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Sri Lankan Elephants Sri Lankan Elephants Watching Itineraries

Sri Lankan Elephant (Elephas maximus maximus) is a distinct subspecies of the Asian Elephant and is indigenous to the island. The Sri Lankan Elephant can be described as being smaller in size than the African Elephant yet it is the largest of the three Asian subspecies. It is has a shoulder height between 2 and 3.5 m (6.6 and 11.5 ft) and weighs between 2000 and 5500 kg, with a darker skin tone and greater de-pigmentation patches on its body. The females are distinctively smaller than the male with females having short or no tusks with about 2% of the male populations being tuskers. It is believed that the Sri Lankan Elephant with its distinct physical characteristics is better looking when compared with its Asian cousins, the Indian Elephant (Elephas maximus indicus) and the Sumatran Elephant (Elephas maximus sumatranus).

The population of wild elephants in Sri Lanka is estimated to be just above 5,800 includes 122 tuskers (male elephants with tusks) and 1,107 calves. Typically each herd consists of 12-20 elephants led by the oldest female, sometimes lone elephants and temporary bachelor herds too can be witnessed. The average lifespan of the Sri Lankan Elephant is 50 – 70 years and being herbivores, they feed on a variety of vegetation such as shrubs, leaves, herbs, fruit, grass, roots and climbers, with an adult consuming about 300 pounds of vegetation on a single day.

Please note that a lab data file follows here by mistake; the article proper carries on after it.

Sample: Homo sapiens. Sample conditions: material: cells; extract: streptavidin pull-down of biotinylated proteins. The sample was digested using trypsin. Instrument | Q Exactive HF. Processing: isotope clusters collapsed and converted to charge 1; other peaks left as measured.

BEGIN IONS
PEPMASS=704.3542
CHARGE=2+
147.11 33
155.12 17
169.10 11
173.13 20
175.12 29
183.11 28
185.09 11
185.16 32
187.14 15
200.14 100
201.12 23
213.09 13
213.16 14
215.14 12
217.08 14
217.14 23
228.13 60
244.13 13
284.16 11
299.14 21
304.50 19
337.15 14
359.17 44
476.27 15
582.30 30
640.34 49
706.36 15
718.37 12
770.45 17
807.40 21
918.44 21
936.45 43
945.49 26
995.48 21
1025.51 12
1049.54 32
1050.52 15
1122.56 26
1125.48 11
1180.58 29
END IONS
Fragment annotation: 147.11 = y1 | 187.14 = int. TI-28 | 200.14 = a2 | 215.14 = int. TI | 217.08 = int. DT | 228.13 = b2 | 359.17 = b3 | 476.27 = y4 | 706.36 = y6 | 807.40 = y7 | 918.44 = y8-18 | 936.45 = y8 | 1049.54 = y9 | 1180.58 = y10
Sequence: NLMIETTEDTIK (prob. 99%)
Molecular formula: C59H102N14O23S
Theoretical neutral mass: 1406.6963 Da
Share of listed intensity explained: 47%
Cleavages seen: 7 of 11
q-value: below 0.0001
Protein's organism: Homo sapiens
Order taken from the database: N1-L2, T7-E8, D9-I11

Sri Lankan Elephants are mostly found in the dry zones, mainly in the North, South, East, North Western, North Central and South Eastern regions of the country. Nearly all the National Parks such as Yala, Wilpattu, Uda Walawe, Lunugamwehera, Minneriya, Gal Oya and Wasgamuwa are home to a great number of wild elephants in addition to others living outside these protected areas.

Fondly called ‘Gentle Giants’ the Sri Lankan Elephant has since 1986 been listed as an endangered species by IUCN as result of the gradual decline of the Elephant population in Sri Lanka by at least 50% during the past three decades. Sri Lankan Elephants have been closely associated with human beings for centuries. They have been used for ceremonial and religious occasions, for carrying people on their backs, have been active in warfare and for the transporting & hauling especially in massive construction projects.

Elephants are known to be very intelligent, have extremely good memories that span over years helping them recognize people they have been associated with and places they have been to before. They are also known to have a high emotional intelligence which display strong family bonds and demonstrate signs of sorrow, pain, happiness and anger.

Sri Lankan Elephants Can Be Seen At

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